The area around the Selman Bat Cave is an excellent example of short/mixed grass prairie. The area burned a couple of years ago and there has been extensive clearing of salt cedar along the small stream that runs through the property. The combination has transformed the Selman area to a historically accurate condition.
The Oklahoma Department of Wildlife Conservation project manager for this area, Melinda Hickman, has done an amazing job of guiding the restoration, developing and overseeing the Selman Bat Cave project from its inception and shepherding the army of volunteers needed to conduct these viewings.
If you are lucky enough to be selected for a Selman Bat viewing, you will experience the premier wildlife and outdoor opportunity offered anywhere in Oklahoma.
Selman visitors should definitely come early the day of their viewing date so they can go through Alabaster Caverns. It’s cool in the caverns and well worth adding it to the day’s experience.
The tours happen every Friday and Saturday in July and each group is limited to 75 people. Keep an eye out in Spring 2018 for registration to open through the Oklahoma Department of Wildlife Conservation. Registration forms must be submitted between May 31st and June 9, 2018.
For more information about the Selman Bat Watch, visit the Oklahoma Department of Wildlife Conservation’s website.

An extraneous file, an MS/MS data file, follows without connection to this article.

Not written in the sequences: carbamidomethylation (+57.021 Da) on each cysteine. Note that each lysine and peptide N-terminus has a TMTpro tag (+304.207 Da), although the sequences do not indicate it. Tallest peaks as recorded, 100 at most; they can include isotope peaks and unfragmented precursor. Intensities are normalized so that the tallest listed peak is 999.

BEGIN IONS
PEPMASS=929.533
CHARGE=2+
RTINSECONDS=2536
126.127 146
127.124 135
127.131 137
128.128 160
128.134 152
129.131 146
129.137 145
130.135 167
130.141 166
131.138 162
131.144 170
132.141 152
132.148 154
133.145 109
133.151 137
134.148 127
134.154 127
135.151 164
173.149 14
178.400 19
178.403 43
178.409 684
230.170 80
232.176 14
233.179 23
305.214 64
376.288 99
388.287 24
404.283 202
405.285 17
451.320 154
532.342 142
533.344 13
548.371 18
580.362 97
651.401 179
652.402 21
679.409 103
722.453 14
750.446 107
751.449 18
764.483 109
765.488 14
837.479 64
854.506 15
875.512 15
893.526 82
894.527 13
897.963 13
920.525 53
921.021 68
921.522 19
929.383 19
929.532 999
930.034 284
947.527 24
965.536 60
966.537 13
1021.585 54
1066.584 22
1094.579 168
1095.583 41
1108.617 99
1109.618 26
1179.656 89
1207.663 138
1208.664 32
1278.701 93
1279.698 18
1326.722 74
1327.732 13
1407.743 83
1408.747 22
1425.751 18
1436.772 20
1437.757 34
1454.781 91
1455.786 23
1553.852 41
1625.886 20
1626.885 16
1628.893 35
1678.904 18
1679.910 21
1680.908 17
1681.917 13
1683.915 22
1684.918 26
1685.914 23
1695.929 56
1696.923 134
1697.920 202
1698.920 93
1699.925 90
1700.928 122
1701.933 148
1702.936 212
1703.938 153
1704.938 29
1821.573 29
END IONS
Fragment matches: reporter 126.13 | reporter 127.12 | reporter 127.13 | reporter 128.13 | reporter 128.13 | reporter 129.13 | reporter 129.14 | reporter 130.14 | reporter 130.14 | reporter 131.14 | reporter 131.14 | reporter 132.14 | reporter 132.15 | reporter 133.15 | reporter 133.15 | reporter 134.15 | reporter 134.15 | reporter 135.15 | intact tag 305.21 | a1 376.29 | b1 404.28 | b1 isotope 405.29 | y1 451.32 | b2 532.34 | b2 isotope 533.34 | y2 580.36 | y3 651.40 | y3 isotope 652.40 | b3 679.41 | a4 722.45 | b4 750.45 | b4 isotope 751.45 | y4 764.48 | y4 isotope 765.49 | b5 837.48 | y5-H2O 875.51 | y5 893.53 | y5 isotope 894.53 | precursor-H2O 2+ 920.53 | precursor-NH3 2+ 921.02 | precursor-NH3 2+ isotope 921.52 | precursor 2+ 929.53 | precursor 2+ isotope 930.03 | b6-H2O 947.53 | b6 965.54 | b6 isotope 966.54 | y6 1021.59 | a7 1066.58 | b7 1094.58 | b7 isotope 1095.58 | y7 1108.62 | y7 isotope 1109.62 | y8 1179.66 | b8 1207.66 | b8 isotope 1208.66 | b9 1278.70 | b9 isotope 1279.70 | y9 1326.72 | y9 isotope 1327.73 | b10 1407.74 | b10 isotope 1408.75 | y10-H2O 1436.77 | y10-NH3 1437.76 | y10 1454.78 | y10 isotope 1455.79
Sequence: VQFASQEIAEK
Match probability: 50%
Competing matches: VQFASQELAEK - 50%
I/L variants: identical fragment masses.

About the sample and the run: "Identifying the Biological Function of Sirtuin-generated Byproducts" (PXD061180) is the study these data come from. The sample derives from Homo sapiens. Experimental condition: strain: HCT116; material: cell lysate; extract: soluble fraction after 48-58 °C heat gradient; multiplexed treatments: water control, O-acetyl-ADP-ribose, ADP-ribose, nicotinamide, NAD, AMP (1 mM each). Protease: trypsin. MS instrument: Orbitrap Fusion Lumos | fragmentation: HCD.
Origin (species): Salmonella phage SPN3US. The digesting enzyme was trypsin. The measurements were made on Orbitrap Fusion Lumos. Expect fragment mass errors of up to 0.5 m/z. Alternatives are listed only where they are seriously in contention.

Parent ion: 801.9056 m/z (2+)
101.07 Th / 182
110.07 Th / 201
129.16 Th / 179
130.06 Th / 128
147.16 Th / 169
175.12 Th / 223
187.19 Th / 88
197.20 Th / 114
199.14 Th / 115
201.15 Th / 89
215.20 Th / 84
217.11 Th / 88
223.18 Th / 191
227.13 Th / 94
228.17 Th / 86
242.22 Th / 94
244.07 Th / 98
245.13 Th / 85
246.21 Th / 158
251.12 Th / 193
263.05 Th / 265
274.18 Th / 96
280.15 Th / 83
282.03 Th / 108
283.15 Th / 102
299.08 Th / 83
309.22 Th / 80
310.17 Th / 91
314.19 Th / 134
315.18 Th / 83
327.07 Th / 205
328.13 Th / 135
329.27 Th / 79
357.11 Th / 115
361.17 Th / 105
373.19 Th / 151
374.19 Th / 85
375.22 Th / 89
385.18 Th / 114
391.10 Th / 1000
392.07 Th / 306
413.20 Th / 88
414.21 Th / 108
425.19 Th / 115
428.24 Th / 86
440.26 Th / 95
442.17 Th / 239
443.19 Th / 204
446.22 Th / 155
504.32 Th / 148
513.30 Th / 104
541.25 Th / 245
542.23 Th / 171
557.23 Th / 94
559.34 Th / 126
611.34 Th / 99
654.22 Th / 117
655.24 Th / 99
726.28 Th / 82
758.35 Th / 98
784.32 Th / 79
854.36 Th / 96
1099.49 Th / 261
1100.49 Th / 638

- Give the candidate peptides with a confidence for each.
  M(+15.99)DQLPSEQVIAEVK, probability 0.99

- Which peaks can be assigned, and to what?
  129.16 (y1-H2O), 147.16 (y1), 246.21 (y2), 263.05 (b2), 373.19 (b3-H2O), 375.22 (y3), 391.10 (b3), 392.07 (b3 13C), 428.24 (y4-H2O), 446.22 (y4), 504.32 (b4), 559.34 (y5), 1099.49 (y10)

The following is from our partners at the National Wildlife Federation on the Clean Water Rule:
The Trump Administration has just begun a two-step plan to remove protections from waters that have been safeguarded by the Clean Water Act for more than 40 years. In a process set in motion by an executive order earlier this year, Environmental Protection Agency (EPA) Administrator Scott Pruitt has taken the first step to repeal the widely-supported Clean Water Rule. The second step is replacing it with a new rule that dramatically rolls back the historic scope of the Clean Water Act.
This hasty process threatens critical fish and wildlife habitat as well as the drinking water sources for 1 in 3 Americans.
The 2015 Clean Water Rule restores protections to small streams and wetlands that flow downstream into our nation’s larger, iconic waters like Chesapeake Bay, Mississippi River, and the Great Lakes. These headwaters, rain-fed, and seasonal streams serve as spawning grounds, trout streams, and nesting habitat for the majority of North American waterfowl. These same waters are the source of drinking water of 117 million Americans.